Imaging of local structures affecting electrical transport properties of large graphene sheets by lock-in thermography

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Science Advances  01 Feb 2019:
Vol. 5, no. 2, eaau3407
DOI: 10.1126/sciadv.aau3407


The distribution of defects and dislocations in graphene layers has become a very important concern with regard to the electrical and electronic transport properties of device applications. Although several experiments have shown the influence of defects on the electrical properties of graphene, these studies were limited to measuring microscopic areas because of their long measurement times. Here, we successfully imaged various local defects in a large area of chemical vapor deposition graphene within a reasonable amount of time by using lock-in thermography (LIT). The differences in electrical resistance caused by the micrometer-scale defects, such as cracks and wrinkles, and atomic-scale domain boundaries were apparent as nonuniform Joule heating on polycrystalline and epitaxially grown graphene. The present results indicate that LIT can serve as a fast and effective method of evaluating the quality and uniformity of large graphene films for device applications.


Owing to its exceptional physical properties such as extremely high carrier mobility (1) and mechanical flexibility (2), graphene has opened the way for realizing various novel devices in electronics and optoelectronics (3, 4). For these device applications, bottom-up methods such as chemical vapor deposition (CVD) (510) are needed for making wafer-sized single crystals. A relatively high-quality atomic layer can be obtained by using a top-down method such as mechanical peel-off (11), but the result is a mixture of various layers ranging from a single layer to several dozen layers, and the flake size is limited to a few tens of micrometers. On the other hand, single-domain single-layer graphene on the millimeter scale has been fabricated by using CVD, in which the nucleation density is dramatically reduced through control of growth conditions such as the surface oxidation of the copper substrate (10). Nevertheless, graphene samples prepared by CVD are considered to have lower quality than those produced by the mechanical peel-off method. Many defects such as cracks (12, 13), wrinkles (1418), and those at domain boundaries (DBs) (1724) are unavoidably formed in CVD graphene sheets during growth and/or transfer processes, which drastically impairs their electrical transport properties (12, 1424). Undesirable fluctuations in device performance have been reported in transistors on the basis of large sheets of CVD graphene (5, 8, 9). Hence, techniques enabling the measurement of the local defect distributions that affect electrical property over a wide area are required.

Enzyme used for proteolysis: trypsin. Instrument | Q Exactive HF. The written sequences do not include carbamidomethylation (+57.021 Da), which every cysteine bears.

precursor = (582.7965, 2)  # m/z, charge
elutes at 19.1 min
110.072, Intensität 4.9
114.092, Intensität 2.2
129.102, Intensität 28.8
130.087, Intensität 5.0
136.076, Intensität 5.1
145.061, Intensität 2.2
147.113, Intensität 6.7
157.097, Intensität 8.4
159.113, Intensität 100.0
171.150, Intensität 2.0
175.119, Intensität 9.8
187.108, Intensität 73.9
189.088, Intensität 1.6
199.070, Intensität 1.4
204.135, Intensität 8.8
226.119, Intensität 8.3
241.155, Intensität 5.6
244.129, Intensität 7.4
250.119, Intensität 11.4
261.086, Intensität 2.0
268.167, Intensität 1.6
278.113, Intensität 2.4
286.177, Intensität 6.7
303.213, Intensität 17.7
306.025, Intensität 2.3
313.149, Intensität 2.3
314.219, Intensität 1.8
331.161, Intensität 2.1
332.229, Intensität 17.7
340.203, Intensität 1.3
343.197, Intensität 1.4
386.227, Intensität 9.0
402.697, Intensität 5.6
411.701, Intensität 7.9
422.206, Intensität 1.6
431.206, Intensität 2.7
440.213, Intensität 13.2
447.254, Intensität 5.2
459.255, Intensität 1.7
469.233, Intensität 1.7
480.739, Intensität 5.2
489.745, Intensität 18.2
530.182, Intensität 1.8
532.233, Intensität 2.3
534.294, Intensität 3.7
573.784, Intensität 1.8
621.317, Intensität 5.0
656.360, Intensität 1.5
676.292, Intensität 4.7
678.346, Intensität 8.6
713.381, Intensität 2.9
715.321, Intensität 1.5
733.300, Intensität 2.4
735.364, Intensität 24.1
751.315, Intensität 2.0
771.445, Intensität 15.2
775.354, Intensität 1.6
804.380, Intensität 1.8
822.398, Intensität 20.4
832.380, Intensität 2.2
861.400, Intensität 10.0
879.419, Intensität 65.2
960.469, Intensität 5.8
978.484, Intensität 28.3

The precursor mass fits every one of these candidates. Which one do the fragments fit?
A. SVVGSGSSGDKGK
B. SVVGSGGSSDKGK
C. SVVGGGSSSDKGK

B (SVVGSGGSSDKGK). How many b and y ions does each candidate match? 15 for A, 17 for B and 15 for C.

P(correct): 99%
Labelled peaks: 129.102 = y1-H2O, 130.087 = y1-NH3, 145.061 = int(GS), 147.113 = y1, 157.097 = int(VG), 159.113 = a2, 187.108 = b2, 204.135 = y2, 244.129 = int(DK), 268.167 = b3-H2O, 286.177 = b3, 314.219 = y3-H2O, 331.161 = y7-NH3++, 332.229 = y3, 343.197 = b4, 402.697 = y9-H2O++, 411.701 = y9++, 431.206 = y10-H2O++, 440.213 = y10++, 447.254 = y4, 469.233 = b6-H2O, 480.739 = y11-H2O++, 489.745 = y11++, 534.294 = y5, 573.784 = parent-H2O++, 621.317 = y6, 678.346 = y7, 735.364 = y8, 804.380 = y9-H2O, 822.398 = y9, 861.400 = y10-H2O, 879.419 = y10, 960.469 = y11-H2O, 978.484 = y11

The electrical characterization of defects in CVD graphene sheets has been studied mainly through a combination of four-terminal measurements with a Hall bar device (12, 14, 19, 20, 22, 24) and microscopic techniques such as scanning tunneling microscopy (STM) (21, 23), Kelvin probe force microscopy (15, 16), and conductive atomic force microscopy (AFM) (17). Although these techniques show the electrical properties of local structures at nanoscale spatial resolution, it is very difficult to use them to evaluate the sample’s qualities in a large area within a reasonable time frame. To achieve high-resolution measurements, time-consuming processes are required for preparing and measuring the devices. Meanwhile, there are several methods for characterizing the electrical properties of graphene sheets covering a large area. Terahertz spectroscopy mapping can assess the electrical mobility of graphene quantitatively without complicated patterning of devices, and it directly images these physical parameters by scanning the whole sheet area (25, 26). However, its low spatial resolution (under a hundred micrometers to under a millimeter) makes it difficult to detect local structures on a graphene sheet. In addition, because the measurement is performed under the current-off condition, the obtained results do not reflect the electrical properties of operating active devices. Infrared (IR) thermography (2730) enables characterization of large areas by imaging heat radiated from a biased sample. Although the spatially inhomogeneous charge carrier distribution (2729) and the location of electrical failures in samples covered with a dielectric layer (30) can be imaged, this method cannot provide a clear image of local structures at micrometer resolution because of significant broadening of the thermal radiation spot by the heat stored in the substrate supporting the graphene (28, 29).